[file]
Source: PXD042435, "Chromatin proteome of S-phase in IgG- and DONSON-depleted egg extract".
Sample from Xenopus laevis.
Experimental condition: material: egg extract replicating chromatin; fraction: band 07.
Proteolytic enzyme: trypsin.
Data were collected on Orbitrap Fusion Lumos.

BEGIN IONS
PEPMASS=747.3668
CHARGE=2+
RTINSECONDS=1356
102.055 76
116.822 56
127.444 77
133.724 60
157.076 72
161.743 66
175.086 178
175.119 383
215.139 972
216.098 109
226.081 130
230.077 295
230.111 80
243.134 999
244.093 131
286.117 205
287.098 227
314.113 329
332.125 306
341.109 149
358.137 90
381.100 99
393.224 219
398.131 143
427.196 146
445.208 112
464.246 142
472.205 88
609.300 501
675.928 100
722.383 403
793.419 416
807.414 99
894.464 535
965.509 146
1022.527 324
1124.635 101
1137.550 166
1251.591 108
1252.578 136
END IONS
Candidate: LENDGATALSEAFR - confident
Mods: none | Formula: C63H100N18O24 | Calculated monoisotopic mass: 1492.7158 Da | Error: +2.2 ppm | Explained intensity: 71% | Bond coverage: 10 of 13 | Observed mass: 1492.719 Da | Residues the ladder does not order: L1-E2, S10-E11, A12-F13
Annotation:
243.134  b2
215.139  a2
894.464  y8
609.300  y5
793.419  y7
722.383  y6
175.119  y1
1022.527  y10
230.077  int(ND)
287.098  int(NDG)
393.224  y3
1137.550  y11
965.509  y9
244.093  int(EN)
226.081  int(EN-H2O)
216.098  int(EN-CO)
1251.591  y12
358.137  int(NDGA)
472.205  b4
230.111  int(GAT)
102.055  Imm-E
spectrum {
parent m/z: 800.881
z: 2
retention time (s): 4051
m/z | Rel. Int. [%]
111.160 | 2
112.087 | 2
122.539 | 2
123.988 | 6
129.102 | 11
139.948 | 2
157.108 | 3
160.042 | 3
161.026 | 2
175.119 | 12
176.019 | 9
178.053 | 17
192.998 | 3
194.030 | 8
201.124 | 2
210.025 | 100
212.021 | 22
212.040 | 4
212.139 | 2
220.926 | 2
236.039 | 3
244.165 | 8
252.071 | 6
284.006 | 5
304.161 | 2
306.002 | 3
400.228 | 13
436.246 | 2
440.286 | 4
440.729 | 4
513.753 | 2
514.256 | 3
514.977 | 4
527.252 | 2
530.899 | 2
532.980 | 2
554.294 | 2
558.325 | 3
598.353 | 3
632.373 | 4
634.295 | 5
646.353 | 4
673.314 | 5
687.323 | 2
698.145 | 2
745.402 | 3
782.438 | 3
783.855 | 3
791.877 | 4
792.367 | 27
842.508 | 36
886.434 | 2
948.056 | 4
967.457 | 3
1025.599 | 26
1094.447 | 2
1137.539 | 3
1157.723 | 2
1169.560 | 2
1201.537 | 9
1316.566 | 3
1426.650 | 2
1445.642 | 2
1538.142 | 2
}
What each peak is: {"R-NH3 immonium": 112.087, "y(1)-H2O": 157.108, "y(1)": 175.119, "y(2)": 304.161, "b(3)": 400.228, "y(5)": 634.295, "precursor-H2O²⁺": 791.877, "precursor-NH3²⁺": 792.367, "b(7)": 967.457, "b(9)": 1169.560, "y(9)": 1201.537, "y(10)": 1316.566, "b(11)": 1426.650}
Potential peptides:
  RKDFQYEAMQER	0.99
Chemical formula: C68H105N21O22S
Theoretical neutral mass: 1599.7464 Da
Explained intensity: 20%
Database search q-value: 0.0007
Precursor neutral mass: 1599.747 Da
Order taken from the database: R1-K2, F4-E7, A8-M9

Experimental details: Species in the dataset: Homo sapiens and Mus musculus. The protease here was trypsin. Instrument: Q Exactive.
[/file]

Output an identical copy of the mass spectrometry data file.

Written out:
Source: PXD042435, "Chromatin proteome of S-phase in IgG- and DONSON-depleted egg extract".
Sample from Xenopus laevis.
Experimental condition: material: egg extract replicating chromatin; fraction: band 07.
Proteolytic enzyme: trypsin.
Data were collected on Orbitrap Fusion Lumos.

BEGIN IONS
PEPMASS=747.3668
CHARGE=2+
RTINSECONDS=1356
102.055 76
116.822 56
127.444 77
133.724 60
157.076 72
161.743 66
175.086 178
175.119 383
215.139 972
216.098 109
226.081 130
230.077 295
230.111 80
243.134 999
244.093 131
286.117 205
287.098 227
314.113 329
332.125 306
341.109 149
358.137 90
381.100 99
393.224 219
398.131 143
427.196 146
445.208 112
464.246 142
472.205 88
609.300 501
675.928 100
722.383 403
793.419 416
807.414 99
894.464 535
965.509 146
1022.527 324
1124.635 101
1137.550 166
1251.591 108
1252.578 136
END IONS
Candidate: LENDGATALSEAFR - confident
Mods: none | Formula: C63H100N18O24 | Calculated monoisotopic mass: 1492.7158 Da | Error: +2.2 ppm | Explained intensity: 71% | Bond coverage: 10 of 13 | Observed mass: 1492.719 Da | Residues the ladder does not order: L1-E2, S10-E11, A12-F13
Annotation:
243.134  b2
215.139  a2
894.464  y8
609.300  y5
793.419  y7
722.383  y6
175.119  y1
1022.527  y10
230.077  int(ND)
287.098  int(NDG)
393.224  y3
1137.550  y11
965.509  y9
244.093  int(EN)
226.081  int(EN-H2O)
216.098  int(EN-CO)
1251.591  y12
358.137  int(NDGA)
472.205  b4
230.111  int(GAT)
102.055  Imm-E
spectrum {
parent m/z: 800.881
z: 2
retention time (s): 4051
m/z | Rel. Int. [%]
111.160 | 2
112.087 | 2
122.539 | 2
123.988 | 6
129.102 | 11
139.948 | 2
157.108 | 3
160.042 | 3
161.026 | 2
175.119 | 12
176.019 | 9
178.053 | 17
192.998 | 3
194.030 | 8
201.124 | 2
210.025 | 100
212.021 | 22
212.040 | 4
212.139 | 2
220.926 | 2
236.039 | 3
244.165 | 8
252.071 | 6
284.006 | 5
304.161 | 2
306.002 | 3
400.228 | 13
436.246 | 2
440.286 | 4
440.729 | 4
513.753 | 2
514.256 | 3
514.977 | 4
527.252 | 2
530.899 | 2
532.980 | 2
554.294 | 2
558.325 | 3
598.353 | 3
632.373 | 4
634.295 | 5
646.353 | 4
673.314 | 5
687.323 | 2
698.145 | 2
745.402 | 3
782.438 | 3
783.855 | 3
791.877 | 4
792.367 | 27
842.508 | 36
886.434 | 2
948.056 | 4
967.457 | 3
1025.599 | 26
1094.447 | 2
1137.539 | 3
1157.723 | 2
1169.560 | 2
1201.537 | 9
1316.566 | 3
1426.650 | 2
1445.642 | 2
1538.142 | 2
}
What each peak is: {"R-NH3 immonium": 112.087, "y(1)-H2O": 157.108, "y(1)": 175.119, "y(2)": 304.161, "b(3)": 400.228, "y(5)": 634.295, "precursor-H2O²⁺": 791.877, "precursor-NH3²⁺": 792.367, "b(7)": 967.457, "b(9)": 1169.560, "y(9)": 1201.537, "y(10)": 1316.566, "b(11)": 1426.650}
Potential peptides:
  RKDFQYEAMQER	0.99
Chemical formula: C68H105N21O22S
Theoretical neutral mass: 1599.7464 Da
Explained intensity: 20%
Database search q-value: 0.0007
Precursor neutral mass: 1599.747 Da
Order taken from the database: R1-K2, F4-E7, A8-M9

Experimental details: Species in the dataset: Homo sapiens and Mus musculus. The protease here was trypsin. Instrument: Q Exactive.